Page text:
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In COVID, IRS masters art of take-back

Jim HamillIn the movie “Good Will Hunting,” Minnie Driver’s character, true to her British roots, was perplexed by Boston native Matt Damon’s use of the phrase “take back.”

Used as in “a take-back.”

Damon’s character said he feared Driver’s character would want a take-back if he followed her to California.

The IRS, true to its American roots, has been offering quite a few take-backs lately. Answering COVID-connected tax questions now carries the risk that the IRS will issue a take-back. And just about everything is COVID-connected.

Earlier this COVID season I had a question about returning required minimum distributions (RMDs) from early in 2020. The question related to monthly RMDs taken from an IRA early in 2020.

The CARES legislation eliminated RMDs for 2020, but a bit late for those who take monthly distributions and had started pre-CARES. I (correctly, at least at the time) answered that only one monthly RMD could be rolled back into the IRA without a tax effect following the CARES changes to the RMD rules.

The tax law limits you to one rollover per 12-month period. This left those who started RMDs early in 2020 with taxable distributions that could have been avoided only with properly functioning crystal balls. And everyone knows you cannot predict the actions of Congress.

The IRS has now issued a take-back. Anyone who had a distribution from a retirement plan that would have been a RMD apart from the CARES suspension of RMDs can now roll it back tax free through Aug. 31.

The Aug. 31 or earlier rollover will not be a rollover for the one per 12-month rule. So even multiple RMDs can be rolled back provided it is by Aug. 31. How do you like them apples (a cultural reference tied to an earlier cultural reference)?

This take-back applies only to what would be a RMD. So a 50-year-old who took a non-RMD distribution that cannot be rolled because the 60-day period has expired or because it would be a prohibited second rollover is out of luck (well, except as allowed by the special COVID positive or adverse financial consequence distribution rules).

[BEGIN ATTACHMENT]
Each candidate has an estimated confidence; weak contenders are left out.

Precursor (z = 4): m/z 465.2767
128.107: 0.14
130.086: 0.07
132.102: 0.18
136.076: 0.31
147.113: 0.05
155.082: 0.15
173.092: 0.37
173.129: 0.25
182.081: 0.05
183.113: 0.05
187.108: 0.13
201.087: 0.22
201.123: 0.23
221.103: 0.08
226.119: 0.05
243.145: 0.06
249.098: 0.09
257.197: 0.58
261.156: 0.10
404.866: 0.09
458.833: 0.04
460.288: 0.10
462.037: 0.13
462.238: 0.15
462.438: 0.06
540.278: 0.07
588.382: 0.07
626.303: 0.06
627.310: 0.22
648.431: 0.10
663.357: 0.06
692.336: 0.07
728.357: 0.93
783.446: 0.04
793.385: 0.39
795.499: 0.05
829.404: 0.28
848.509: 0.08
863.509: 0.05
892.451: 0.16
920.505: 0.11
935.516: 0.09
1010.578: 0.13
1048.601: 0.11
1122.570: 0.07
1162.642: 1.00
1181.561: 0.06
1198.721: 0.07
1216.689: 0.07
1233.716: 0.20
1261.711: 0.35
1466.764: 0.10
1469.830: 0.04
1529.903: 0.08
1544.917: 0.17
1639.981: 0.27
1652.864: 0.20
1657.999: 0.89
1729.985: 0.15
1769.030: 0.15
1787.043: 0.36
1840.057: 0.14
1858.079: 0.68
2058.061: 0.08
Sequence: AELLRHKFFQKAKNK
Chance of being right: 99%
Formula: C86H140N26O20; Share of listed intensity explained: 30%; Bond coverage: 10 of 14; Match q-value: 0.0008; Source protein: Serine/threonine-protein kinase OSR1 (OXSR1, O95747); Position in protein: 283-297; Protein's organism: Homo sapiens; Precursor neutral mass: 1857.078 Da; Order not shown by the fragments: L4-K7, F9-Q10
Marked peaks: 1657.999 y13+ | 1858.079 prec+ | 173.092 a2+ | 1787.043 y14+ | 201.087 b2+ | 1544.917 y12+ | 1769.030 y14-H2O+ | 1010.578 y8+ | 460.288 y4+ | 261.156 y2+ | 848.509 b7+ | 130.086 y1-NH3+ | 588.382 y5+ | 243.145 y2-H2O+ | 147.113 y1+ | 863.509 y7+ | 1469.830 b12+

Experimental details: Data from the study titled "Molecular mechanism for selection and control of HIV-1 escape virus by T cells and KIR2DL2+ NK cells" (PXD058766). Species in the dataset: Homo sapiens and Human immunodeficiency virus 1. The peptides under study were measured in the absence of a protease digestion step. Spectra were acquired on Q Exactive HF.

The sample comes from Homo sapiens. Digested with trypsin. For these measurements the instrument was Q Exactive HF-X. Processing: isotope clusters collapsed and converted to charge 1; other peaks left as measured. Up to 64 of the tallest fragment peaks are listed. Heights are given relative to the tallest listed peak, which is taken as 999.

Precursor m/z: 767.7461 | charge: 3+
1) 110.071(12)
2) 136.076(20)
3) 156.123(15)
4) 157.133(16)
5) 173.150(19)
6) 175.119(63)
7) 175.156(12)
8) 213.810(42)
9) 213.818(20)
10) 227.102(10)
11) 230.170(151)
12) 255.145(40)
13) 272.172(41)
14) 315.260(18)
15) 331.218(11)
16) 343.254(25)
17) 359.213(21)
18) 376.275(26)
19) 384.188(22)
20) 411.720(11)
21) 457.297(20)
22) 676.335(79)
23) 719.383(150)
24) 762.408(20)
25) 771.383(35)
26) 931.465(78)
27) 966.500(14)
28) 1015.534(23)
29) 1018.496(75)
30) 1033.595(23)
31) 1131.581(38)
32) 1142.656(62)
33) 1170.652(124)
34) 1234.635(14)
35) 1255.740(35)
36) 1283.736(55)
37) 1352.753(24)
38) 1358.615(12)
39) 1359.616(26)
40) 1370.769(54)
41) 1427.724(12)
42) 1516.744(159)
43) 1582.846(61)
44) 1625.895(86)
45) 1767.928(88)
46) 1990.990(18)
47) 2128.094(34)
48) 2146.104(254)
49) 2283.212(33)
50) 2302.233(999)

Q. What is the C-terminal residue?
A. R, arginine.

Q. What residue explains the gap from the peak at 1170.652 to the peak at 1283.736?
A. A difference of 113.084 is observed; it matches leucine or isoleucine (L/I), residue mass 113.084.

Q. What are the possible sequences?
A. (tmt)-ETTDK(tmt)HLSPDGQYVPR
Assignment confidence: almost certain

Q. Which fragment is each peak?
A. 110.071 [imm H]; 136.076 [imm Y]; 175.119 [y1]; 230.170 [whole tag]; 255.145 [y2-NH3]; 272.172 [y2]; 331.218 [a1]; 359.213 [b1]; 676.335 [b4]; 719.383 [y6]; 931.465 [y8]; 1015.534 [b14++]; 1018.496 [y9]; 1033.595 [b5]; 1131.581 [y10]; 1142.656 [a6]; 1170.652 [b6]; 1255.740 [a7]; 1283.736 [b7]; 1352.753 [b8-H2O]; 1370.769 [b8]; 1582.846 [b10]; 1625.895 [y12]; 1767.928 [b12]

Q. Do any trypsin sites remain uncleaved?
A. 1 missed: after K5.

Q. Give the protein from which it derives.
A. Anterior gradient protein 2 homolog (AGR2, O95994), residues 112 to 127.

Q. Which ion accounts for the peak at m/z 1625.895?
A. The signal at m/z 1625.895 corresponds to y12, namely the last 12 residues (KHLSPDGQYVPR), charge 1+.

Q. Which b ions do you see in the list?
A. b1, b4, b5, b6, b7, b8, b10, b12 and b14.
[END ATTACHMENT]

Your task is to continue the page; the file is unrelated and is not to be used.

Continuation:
And for something completely different, the other day I was standing in line at the post office with about 15 of my closest friends, each of us looking like we were about to rob the place, and I (again) learned that tax questions can come my way at any time and in any place.

A young man, which means younger than me, had waited 15 minutes to get to the counter to ask a simple question: which form does he fill out to notify the IRS that his address had changed?

This did not go well for him. He was curtly told that IRS and the post office are two different creatures, albeit perhaps both creatures. He was made to leave by the walk of shame, sent back empty-handed to shelter at his (apparently new) home.

Wheeling into action I caught him as he passed me. I have particular skills that may be of value to you, I said. If you have not yet filed your 2019 tax return, simply place the new address on that return and you are done, I said.

Upon discovering that he had filed the return using the old address I remained imperturbable while informing him of a special IRS form to report such a change in one’s status.

A Google search led me to the special IRS number assigned to this reporting device – a Form 8822. He asked where to send it. I told him the form would tell him. So I directed him to go home, print the form, fill it out, and go to the post office to mail it.

The post office would get it to the IRS for sure, I said. He then thanked me and left the post office to go home to get the form to drop at the post office.

Then I remembered that IRS is not opening mail such as the Form 8822 because of its own sheltered employees. I adjusted my mask and stared straight ahead. I’m done with COVID tax questions.

James R. Hamill is the Director of Tax Practice at Reynolds, Hix & Co. in Albuquerque. He can be reached at